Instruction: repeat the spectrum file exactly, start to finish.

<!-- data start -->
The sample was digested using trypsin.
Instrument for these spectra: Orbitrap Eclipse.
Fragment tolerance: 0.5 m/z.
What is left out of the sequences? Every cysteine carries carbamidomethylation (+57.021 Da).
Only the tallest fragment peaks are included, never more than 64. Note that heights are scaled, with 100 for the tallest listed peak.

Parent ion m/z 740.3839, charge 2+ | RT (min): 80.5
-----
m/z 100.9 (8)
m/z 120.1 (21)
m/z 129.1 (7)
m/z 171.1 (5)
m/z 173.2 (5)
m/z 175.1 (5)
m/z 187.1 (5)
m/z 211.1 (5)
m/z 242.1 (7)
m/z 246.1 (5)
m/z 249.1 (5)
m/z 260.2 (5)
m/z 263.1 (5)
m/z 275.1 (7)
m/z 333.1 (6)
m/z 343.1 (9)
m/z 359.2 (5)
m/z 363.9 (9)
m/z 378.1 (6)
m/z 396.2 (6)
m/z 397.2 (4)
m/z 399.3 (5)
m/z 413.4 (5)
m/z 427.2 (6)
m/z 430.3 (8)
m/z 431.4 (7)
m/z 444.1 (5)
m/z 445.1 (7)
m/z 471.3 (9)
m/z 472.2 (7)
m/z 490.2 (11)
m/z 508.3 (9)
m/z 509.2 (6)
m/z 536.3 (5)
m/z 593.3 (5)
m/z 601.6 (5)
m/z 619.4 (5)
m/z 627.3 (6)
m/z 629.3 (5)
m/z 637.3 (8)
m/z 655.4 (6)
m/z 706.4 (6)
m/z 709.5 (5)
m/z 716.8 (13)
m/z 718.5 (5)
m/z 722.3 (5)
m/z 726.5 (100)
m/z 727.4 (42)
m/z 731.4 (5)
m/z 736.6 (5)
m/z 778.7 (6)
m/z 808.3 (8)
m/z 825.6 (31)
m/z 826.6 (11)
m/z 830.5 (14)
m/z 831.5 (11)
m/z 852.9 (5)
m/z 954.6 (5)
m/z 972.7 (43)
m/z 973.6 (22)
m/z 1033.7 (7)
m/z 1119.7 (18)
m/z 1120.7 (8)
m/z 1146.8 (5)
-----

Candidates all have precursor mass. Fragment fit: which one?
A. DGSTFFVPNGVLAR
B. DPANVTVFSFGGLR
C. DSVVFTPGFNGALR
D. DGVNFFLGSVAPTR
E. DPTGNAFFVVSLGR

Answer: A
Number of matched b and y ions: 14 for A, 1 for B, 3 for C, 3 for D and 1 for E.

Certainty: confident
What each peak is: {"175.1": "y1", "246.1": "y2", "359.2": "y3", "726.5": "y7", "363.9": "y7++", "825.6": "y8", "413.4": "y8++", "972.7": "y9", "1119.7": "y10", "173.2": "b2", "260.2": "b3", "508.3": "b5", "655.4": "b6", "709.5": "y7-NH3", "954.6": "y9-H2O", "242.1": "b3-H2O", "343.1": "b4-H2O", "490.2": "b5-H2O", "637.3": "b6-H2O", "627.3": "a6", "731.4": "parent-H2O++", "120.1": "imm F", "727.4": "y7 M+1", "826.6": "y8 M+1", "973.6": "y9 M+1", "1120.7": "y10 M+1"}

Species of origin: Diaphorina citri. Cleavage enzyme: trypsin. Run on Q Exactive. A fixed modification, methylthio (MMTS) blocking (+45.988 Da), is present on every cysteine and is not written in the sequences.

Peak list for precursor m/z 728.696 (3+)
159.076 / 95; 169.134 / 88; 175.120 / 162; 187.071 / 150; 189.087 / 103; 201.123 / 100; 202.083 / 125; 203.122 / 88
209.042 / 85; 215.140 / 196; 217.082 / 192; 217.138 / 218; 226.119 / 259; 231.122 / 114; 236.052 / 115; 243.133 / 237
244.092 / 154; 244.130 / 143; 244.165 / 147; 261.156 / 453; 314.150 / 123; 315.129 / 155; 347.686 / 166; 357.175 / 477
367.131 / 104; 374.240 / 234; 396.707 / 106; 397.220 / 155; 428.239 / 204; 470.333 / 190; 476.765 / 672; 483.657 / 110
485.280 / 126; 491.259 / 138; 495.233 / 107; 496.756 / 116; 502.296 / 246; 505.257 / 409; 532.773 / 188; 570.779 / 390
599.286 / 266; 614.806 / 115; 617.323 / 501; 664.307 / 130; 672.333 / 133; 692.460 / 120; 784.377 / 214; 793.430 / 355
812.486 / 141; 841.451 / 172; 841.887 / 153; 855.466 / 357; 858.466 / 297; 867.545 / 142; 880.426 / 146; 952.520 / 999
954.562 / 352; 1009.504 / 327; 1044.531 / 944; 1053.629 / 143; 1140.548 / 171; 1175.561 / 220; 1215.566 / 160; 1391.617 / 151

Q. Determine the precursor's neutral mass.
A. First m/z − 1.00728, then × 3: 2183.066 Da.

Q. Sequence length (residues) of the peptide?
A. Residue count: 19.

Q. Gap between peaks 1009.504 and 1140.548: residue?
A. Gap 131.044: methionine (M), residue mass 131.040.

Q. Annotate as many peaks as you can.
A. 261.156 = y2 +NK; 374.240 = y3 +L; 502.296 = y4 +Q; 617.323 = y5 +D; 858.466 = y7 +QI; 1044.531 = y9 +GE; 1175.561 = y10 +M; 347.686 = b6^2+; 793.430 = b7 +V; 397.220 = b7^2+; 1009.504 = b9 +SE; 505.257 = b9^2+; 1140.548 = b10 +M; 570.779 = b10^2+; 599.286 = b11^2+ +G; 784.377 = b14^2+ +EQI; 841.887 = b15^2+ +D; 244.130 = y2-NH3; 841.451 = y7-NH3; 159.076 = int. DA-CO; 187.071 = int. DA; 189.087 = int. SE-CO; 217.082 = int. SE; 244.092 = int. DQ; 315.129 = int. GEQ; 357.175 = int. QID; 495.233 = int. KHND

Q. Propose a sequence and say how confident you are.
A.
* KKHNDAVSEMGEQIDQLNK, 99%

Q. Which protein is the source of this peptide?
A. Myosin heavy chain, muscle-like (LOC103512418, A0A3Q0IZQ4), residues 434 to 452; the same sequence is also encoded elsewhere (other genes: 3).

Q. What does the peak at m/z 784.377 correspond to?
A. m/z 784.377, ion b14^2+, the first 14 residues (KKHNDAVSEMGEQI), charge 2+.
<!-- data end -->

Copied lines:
The sample was digested using trypsin.
Instrument for these spectra: Orbitrap Eclipse.
Fragment tolerance: 0.5 m/z.
What is left out of the sequences? Every cysteine carries carbamidomethylation (+57.021 Da).
Only the tallest fragment peaks are included, never more than 64. Note that heights are scaled, with 100 for the tallest listed peak.

Parent ion m/z 740.3839, charge 2+ | RT (min): 80.5
-----
m/z 100.9 (8)
m/z 120.1 (21)
m/z 129.1 (7)
m/z 171.1 (5)
m/z 173.2 (5)
m/z 175.1 (5)
m/z 187.1 (5)
m/z 211.1 (5)
m/z 242.1 (7)
m/z 246.1 (5)
m/z 249.1 (5)
m/z 260.2 (5)
m/z 263.1 (5)
m/z 275.1 (7)
m/z 333.1 (6)
m/z 343.1 (9)
m/z 359.2 (5)
m/z 363.9 (9)
m/z 378.1 (6)
m/z 396.2 (6)
m/z 397.2 (4)
m/z 399.3 (5)
m/z 413.4 (5)
m/z 427.2 (6)
m/z 430.3 (8)
m/z 431.4 (7)
m/z 444.1 (5)
m/z 445.1 (7)
m/z 471.3 (9)
m/z 472.2 (7)
m/z 490.2 (11)
m/z 508.3 (9)
m/z 509.2 (6)
m/z 536.3 (5)
m/z 593.3 (5)
m/z 601.6 (5)
m/z 619.4 (5)
m/z 627.3 (6)
m/z 629.3 (5)
m/z 637.3 (8)
m/z 655.4 (6)
m/z 706.4 (6)
m/z 709.5 (5)
m/z 716.8 (13)
m/z 718.5 (5)
m/z 722.3 (5)
m/z 726.5 (100)
m/z 727.4 (42)
m/z 731.4 (5)
m/z 736.6 (5)
m/z 778.7 (6)
m/z 808.3 (8)
m/z 825.6 (31)
m/z 826.6 (11)
m/z 830.5 (14)
m/z 831.5 (11)
m/z 852.9 (5)
m/z 954.6 (5)
m/z 972.7 (43)
m/z 973.6 (22)
m/z 1033.7 (7)
m/z 1119.7 (18)
m/z 1120.7 (8)
m/z 1146.8 (5)
-----

Candidates all have precursor mass. Fragment fit: which one?
A. DGSTFFVPNGVLAR
B. DPANVTVFSFGGLR
C. DSVVFTPGFNGALR
D. DGVNFFLGSVAPTR
E. DPTGNAFFVVSLGR

Answer: A
Number of matched b and y ions: 14 for A, 1 for B, 3 for C, 3 for D and 1 for E.

Certainty: confident
What each peak is: {"175.1": "y1", "246.1": "y2", "359.2": "y3", "726.5": "y7", "363.9": "y7++", "825.6": "y8", "413.4": "y8++", "972.7": "y9", "1119.7": "y10", "173.2": "b2", "260.2": "b3", "508.3": "b5", "655.4": "b6", "709.5": "y7-NH3", "954.6": "y9-H2O", "242.1": "b3-H2O", "343.1": "b4-H2O", "490.2": "b5-H2O", "637.3": "b6-H2O", "627.3": "a6", "731.4": "parent-H2O++", "120.1": "imm F", "727.4": "y7 M+1", "826.6": "y8 M+1", "973.6": "y9 M+1", "1120.7": "y10 M+1"}

Species of origin: Diaphorina citri. Cleavage enzyme: trypsin. Run on Q Exactive. A fixed modification, methylthio (MMTS) blocking (+45.988 Da), is present on every cysteine and is not written in the sequences.

Peak list for precursor m/z 728.696 (3+)
159.076 / 95; 169.134 / 88; 175.120 / 162; 187.071 / 150; 189.087 / 103; 201.123 / 100; 202.083 / 125; 203.122 / 88
209.042 / 85; 215.140 / 196; 217.082 / 192; 217.138 / 218; 226.119 / 259; 231.122 / 114; 236.052 / 115; 243.133 / 237
244.092 / 154; 244.130 / 143; 244.165 / 147; 261.156 / 453; 314.150 / 123; 315.129 / 155; 347.686 / 166; 357.175 / 477
367.131 / 104; 374.240 / 234; 396.707 / 106; 397.220 / 155; 428.239 / 204; 470.333 / 190; 476.765 / 672; 483.657 / 110
485.280 / 126; 491.259 / 138; 495.233 / 107; 496.756 / 116; 502.296 / 246; 505.257 / 409; 532.773 / 188; 570.779 / 390
599.286 / 266; 614.806 / 115; 617.323 / 501; 664.307 / 130; 672.333 / 133; 692.460 / 120; 784.377 / 214; 793.430 / 355
812.486 / 141; 841.451 / 172; 841.887 / 153; 855.466 / 357; 858.466 / 297; 867.545 / 142; 880.426 / 146; 952.520 / 999
954.562 / 352; 1009.504 / 327; 1044.531 / 944; 1053.629 / 143; 1140.548 / 171; 1175.561 / 220; 1215.566 / 160; 1391.617 / 151

Q. Determine the precursor's neutral mass.
A. First m/z − 1.00728, then × 3: 2183.066 Da.

Q. Sequence length (residues) of the peptide?
A. Residue count: 19.

Q. Gap between peaks 1009.504 and 1140.548: residue?
A. Gap 131.044: methionine (M), residue mass 131.040.

Q. Annotate as many peaks as you can.
A. 261.156 = y2 +NK; 374.240 = y3 +L; 502.296 = y4 +Q; 617.323 = y5 +D; 858.466 = y7 +QI; 1044.531 = y9 +GE; 1175.561 = y10 +M; 347.686 = b6^2+; 793.430 = b7 +V; 397.220 = b7^2+; 1009.504 = b9 +SE; 505.257 = b9^2+; 1140.548 = b10 +M; 570.779 = b10^2+; 599.286 = b11^2+ +G; 784.377 = b14^2+ +EQI; 841.887 = b15^2+ +D; 244.130 = y2-NH3; 841.451 = y7-NH3; 159.076 = int. DA-CO; 187.071 = int. DA; 189.087 = int. SE-CO; 217.082 = int. SE; 244.092 = int. DQ; 315.129 = int. GEQ; 357.175 = int. QID; 495.233 = int. KHND

Q. Propose a sequence and say how confident you are.
A.
* KKHNDAVSEMGEQIDQLNK, 99%

Q. Which protein is the source of this peptide?
A. Myosin heavy chain, muscle-like (LOC103512418, A0A3Q0IZQ4), residues 434 to 452; the same sequence is also encoded elsewhere (other genes: 3).

Q. What does the peak at m/z 784.377 correspond to?
A. m/z 784.377, ion b14^2+, the first 14 residues (KKHNDAVSEMGEQI), charge 2+.